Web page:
Fagan’s novel feels like a rebuttal to this society that too often chooses to ignore voices like that of Anais. Her first-person female east-coast Scots narrative (which itself feels like a rebuttal to the male-dominated Edinburgh narratives of Irvine Welsh’s Trainspotting) shifts registers and tones masterfully, introducing Anais not only as the bloodstained, handcuffed, no-good youth in the back of a police car that may or may not have just put a policewoman into a coma, but also as an individual capable of intense vulnerability, intelligence, and appreciation of the natural world that the authority-figures who would write her off fail to recognise. The casual way in which Anais and her fellow residents openly discuss their experiences of rape, self-harm, drug use, and violence shatters societal notions of the ‘unspeakable’ nature of these unsavory or traumatic experiences, and shocks with its suggested normality. This novel is a plunge into the uncomfortable reality of sexism, classism, violence, and institutional abuse. Yet for all she has experienced, Anais is undeniably and defiantly a teenager, and this is as much a bildungsroman as a piece of social realism. Variously enthusing about ‘pill-box hats’, philosophising on social media and human nature, proclaiming the delights of French novelists as if the first to discover them, and taking time to proclaim the delights of ‘a butty in bed’, Anais is not here to be judged guilty or not guilty, or to be the face of the Scottish underclass, but to provide a look at what it’s like to mature – albeit in a very different setting than we usually see, and one we need to think more closely about.

Fagan’s debut really is stunning, with a strength of voice I’ve rarely seen – no wonder Ken Loach has already signed up to produce the film adaptation, and Granta selected Fagan as one of its decennial Best of Young British Novelists in 2013. The ending of the book is perhaps its only weakness, with Anais’ rather implausible flight to Paris and suggestions of happy-ever-after. But then, crucially, this is only ever a suggestion, and the reader must judge for his/herself whether to trust the word of a self-confessed semi-delusional teenage fantasist and the existence of happy-ever-after in a world this harsh. Fagan’s novel is not a novel of answers, but a novel of experience. And, as powerful, disturbing, and always engaging as it is, it’s well worth experiencing.

on metaphor // sleepy notebook philosophising

forever abhorring metaphor’s avaricious nature, how every flower’s a metaphor for youth and no youth a metaphor for flowers and all the world’s a stage until everyone falls down around you laughing when you tell them the stage is a world (or the world) (then fall gently back into their offices and officiate your language until it eats and excretes everything concrete in sight that you’re desperately trying to birth again, always, and always too late).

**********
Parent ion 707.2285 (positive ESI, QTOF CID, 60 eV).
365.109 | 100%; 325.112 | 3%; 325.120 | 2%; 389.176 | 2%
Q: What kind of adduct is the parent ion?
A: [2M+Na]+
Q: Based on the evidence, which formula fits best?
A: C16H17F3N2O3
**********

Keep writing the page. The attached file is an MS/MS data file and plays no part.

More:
but maybe this explains it, then; the puzzle, the ordinance:

how the nation is always a body and the body is always a she but the female body never, never, of any national importance.

mirror writing (or: notes on mirrors and fairytales)

Fitting for a duplicitous subject, the French have two words for the mirror: glace and miroir. The latter is more common, referring as it does to the sort of mirror you might find in your handbag or your bathroom or your car; a word for the everyday modern mirror whose surface you skim shallowly, without thought. Glace, though, with its antiquated looking-glass tint, tells you more. I first heard it in Versailles, entering the famous Galerie des Glaces in December, a chill under my skin. There’s something about that other word; that sense of the ice that lurks behind it. Glace – from the Old French glace, from the even older Latin glacies – meaning: 1. Ice 2. Ice cream 3. Glass 4. Mirror. Hearing it used for the first time reminded me of that Anderson tale The Snow Queen, where the mirror gets all caught up in the glittering air and spells the boy’s heart glacial. The power of the mirror’s reflective gaze wielded against him as the shard stole in through his eye and shrank his mind to the limits of itself. I’ve always seen that tale as a parallel for the desperate narcissism of the mirror, for the power that we give it to reassure us (see also Snow White and the tragic queen so desperate for reassurance she spends all day alone inside; the mirror so powerful it speaks as she’s reduced to childlike rhyme).[1] I suppose what I’m saying is that I always thought that tale was trying to tell us our best reflections of the self come from those loved ones around us, not what shadow’s cast in a surface. Like how the boy is rescued in the end as the image of himself found in Gerda induces him to melt the mirror out with joyful, blinding tears. You’ll never see yourself moving with love or laughter or deepest rage like others will; a mirror only freezes. La glace, indeed. So, a note to self and to all the others: keep your eyes off your eyes. Trust those around you, listen to the bass beat of your organs, and don’t let the mirror’s ice into your soul. Keep dancing. Everything looks better that way.


[1] See how deep the miroir/glace mirroring runs? Snow Queen, Snow White. It is always glacial in the domain of la glace.

‘Carrie & Lowell’ in the wake of Anne Carson’s ‘Nox’: meditations on elegy [Published at The Rumpus]

c&l Grief doesn’t only disturb life; it disturbs the way we talk about life. As myriad aspects of our existence are questioned and reexamined in the wake of a death, so too is our relationship with the language we rely on for our grief’s expression. “In the sentence ‘She’s no longer suffering,’” Roland Barthes notes after the death of his mother, “to what, to whom does ‘she’ refer? What does that present tense mean?’” So too Anne Carson, discussing her work Nox in an interview with Brick journal, states that elegy – the process of paying literary homage to a lost one – is always a visible failure, a process of “non-arriving” while linguistically “giving the shape of a person” in a visibly constructed manner. Our relationship with language as truth is made uneasy after a death. We are always “telling a story” (Carson) when we elegise. Our loved ones are always linguistic constructions. And they are always more than the sum of our words.

[Read the rest over at The Rumpus]

It is similar to an admission in Stevens’ second track: “My brother had a daughter / The beauty that she brings, illumination” – the idea of creating something beautiful in the middle of a black shroud. Whatever their anxieties, Carrie & Lowell and Nox have surely made it good indeed.